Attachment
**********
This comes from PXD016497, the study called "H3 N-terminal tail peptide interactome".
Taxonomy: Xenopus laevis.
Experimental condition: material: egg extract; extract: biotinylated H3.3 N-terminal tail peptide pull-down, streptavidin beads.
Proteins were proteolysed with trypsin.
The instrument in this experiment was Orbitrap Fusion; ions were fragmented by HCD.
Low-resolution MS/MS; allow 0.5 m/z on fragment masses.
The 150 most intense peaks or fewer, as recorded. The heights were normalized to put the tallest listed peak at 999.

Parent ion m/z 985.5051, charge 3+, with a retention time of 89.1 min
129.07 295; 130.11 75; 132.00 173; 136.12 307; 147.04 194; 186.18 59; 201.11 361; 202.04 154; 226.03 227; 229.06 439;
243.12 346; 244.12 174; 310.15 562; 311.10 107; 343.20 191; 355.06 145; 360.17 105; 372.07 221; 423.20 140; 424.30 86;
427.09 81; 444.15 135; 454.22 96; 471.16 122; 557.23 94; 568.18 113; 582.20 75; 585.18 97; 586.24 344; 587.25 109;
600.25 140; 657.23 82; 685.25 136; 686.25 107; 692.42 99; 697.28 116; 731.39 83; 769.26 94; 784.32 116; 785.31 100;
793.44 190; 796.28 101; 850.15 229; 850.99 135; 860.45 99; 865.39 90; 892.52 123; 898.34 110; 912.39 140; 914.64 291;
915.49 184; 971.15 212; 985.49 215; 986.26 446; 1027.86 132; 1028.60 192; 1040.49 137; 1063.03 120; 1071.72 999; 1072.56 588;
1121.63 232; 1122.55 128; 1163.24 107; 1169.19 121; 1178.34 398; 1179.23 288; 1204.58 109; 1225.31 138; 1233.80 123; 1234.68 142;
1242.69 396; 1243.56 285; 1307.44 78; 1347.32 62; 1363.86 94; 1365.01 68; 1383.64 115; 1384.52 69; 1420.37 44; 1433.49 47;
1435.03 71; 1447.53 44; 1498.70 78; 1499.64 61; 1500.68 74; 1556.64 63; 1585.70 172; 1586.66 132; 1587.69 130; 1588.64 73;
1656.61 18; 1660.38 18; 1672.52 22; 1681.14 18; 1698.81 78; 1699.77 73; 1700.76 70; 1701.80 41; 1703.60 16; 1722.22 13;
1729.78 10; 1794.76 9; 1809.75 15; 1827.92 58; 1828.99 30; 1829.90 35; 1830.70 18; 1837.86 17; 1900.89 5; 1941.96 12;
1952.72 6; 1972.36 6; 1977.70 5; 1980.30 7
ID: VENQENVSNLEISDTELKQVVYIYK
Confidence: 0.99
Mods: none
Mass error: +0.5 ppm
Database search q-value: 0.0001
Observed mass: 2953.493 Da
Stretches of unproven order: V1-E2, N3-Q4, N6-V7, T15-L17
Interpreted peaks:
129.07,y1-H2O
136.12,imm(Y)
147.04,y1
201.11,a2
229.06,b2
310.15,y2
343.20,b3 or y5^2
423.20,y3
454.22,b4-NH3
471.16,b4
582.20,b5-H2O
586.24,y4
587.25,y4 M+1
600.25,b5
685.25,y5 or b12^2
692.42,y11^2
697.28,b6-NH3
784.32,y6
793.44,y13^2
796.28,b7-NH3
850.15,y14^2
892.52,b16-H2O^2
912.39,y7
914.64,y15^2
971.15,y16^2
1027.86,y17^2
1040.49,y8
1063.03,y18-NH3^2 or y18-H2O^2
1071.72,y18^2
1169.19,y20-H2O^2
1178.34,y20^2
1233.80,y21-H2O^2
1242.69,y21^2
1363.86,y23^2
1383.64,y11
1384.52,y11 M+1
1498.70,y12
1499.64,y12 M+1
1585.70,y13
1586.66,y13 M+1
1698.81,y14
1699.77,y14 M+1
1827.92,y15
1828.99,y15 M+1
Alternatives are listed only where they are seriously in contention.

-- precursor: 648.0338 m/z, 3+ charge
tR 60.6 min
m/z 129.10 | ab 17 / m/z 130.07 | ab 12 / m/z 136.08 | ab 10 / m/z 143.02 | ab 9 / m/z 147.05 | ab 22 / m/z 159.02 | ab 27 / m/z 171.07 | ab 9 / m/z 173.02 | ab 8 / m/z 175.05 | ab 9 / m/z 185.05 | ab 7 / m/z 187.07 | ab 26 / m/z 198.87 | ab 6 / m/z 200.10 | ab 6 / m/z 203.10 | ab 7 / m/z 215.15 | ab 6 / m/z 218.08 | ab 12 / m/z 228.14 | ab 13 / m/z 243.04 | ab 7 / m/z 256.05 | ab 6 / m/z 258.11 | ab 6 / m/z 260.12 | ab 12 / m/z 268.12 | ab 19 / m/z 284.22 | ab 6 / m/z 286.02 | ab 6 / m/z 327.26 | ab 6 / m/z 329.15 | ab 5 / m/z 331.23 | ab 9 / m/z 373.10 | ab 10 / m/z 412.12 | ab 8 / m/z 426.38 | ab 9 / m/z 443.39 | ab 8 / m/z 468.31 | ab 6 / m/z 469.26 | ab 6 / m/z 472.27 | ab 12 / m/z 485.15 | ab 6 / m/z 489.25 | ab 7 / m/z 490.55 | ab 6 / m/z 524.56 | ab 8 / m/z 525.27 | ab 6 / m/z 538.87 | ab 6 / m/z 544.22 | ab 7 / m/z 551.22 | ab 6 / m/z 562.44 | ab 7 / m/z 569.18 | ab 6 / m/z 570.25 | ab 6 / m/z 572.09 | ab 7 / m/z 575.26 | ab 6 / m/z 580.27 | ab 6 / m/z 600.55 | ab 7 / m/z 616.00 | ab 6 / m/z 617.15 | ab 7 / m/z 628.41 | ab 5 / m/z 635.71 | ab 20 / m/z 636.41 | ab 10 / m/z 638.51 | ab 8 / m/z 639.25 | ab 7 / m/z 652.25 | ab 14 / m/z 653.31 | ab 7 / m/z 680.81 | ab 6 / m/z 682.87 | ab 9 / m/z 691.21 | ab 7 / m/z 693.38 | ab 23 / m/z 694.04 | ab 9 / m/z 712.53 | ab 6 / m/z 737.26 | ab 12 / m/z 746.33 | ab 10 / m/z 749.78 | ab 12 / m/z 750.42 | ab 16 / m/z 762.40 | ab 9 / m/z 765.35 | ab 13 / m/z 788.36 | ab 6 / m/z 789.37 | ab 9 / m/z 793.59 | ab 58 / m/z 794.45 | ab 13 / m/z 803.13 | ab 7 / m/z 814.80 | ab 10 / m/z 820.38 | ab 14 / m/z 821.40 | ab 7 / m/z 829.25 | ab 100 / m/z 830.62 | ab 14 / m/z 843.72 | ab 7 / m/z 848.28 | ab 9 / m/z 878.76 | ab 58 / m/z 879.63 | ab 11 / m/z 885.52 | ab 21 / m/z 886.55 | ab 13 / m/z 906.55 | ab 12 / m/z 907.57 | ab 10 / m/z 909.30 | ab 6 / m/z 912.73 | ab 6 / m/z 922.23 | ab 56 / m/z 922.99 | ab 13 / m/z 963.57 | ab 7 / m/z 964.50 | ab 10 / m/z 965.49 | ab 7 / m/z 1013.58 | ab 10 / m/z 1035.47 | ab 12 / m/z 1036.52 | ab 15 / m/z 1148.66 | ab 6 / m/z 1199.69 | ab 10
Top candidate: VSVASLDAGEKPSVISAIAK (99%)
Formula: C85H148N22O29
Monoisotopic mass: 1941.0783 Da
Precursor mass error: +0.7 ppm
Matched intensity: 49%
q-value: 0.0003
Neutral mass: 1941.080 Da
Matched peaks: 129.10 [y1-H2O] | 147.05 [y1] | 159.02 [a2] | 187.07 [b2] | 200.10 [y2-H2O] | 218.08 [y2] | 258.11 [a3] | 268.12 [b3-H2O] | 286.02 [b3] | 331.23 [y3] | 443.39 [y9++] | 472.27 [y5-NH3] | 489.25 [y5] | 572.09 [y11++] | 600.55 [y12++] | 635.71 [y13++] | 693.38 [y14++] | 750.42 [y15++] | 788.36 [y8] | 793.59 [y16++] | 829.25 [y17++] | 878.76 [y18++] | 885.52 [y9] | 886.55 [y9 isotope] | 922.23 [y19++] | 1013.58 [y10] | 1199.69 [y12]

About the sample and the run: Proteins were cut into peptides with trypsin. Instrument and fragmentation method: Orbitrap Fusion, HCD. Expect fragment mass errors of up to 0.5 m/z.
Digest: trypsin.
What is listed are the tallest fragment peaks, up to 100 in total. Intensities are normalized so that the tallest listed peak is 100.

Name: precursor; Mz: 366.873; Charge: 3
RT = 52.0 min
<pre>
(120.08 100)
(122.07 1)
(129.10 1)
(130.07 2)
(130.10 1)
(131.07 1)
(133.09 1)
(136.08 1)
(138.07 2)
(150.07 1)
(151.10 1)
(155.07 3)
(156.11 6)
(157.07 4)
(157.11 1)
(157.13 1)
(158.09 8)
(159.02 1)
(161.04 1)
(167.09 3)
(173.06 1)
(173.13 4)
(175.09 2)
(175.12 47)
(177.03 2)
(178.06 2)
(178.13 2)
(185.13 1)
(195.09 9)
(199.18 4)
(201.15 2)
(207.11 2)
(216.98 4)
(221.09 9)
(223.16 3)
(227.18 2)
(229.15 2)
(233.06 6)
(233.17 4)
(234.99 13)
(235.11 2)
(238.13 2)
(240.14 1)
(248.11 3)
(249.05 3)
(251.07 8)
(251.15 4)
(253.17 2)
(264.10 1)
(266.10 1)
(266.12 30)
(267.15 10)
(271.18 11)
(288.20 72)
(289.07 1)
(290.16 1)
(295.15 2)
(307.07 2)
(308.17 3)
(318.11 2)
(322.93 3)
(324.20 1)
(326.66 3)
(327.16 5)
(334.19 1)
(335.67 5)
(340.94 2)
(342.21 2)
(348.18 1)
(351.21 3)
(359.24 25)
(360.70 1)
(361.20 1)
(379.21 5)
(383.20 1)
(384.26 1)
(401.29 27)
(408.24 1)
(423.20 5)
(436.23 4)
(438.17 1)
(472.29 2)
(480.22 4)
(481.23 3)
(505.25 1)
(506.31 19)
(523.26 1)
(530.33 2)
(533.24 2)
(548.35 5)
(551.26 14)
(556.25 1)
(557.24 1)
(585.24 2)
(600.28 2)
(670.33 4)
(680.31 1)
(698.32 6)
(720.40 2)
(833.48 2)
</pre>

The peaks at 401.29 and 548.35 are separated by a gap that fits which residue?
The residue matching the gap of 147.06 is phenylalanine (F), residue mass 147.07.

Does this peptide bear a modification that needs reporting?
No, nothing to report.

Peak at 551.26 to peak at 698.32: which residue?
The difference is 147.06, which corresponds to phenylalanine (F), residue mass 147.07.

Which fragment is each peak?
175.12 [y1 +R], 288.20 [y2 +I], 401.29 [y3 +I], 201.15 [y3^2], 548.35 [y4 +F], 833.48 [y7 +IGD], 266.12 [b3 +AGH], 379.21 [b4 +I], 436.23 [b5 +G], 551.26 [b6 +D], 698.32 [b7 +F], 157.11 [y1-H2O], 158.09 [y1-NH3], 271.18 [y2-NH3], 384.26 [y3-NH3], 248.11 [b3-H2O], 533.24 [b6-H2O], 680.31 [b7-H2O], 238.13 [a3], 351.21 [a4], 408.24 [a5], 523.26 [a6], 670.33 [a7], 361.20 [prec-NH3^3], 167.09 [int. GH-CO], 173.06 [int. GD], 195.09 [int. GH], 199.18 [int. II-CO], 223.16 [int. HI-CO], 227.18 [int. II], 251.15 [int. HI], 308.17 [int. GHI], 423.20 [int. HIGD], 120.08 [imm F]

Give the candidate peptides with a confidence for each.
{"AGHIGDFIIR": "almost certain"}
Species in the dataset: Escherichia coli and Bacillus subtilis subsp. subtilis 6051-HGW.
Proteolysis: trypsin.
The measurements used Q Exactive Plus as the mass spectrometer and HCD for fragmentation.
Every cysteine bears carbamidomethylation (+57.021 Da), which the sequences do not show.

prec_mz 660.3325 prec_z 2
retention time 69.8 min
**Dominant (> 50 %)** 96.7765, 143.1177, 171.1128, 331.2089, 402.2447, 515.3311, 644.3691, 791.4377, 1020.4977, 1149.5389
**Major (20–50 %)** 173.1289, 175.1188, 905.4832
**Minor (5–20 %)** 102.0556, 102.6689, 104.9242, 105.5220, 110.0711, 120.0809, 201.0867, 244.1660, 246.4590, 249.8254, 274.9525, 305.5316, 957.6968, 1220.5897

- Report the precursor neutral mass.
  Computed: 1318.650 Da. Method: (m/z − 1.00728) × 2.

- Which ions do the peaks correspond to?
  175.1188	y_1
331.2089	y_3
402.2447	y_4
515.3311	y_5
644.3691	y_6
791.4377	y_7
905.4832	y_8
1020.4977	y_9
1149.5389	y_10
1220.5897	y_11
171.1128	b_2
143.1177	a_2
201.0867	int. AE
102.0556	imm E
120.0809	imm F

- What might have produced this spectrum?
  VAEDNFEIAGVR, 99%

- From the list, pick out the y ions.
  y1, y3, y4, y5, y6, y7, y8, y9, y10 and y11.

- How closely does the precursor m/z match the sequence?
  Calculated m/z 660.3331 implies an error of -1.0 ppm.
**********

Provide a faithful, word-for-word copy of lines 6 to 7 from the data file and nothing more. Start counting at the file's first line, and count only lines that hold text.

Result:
Low-resolution MS/MS; allow 0.5 m/z on fragment masses.
The 150 most intense peaks or fewer, as recorded. The heights were normalized to put the tallest listed peak at 999.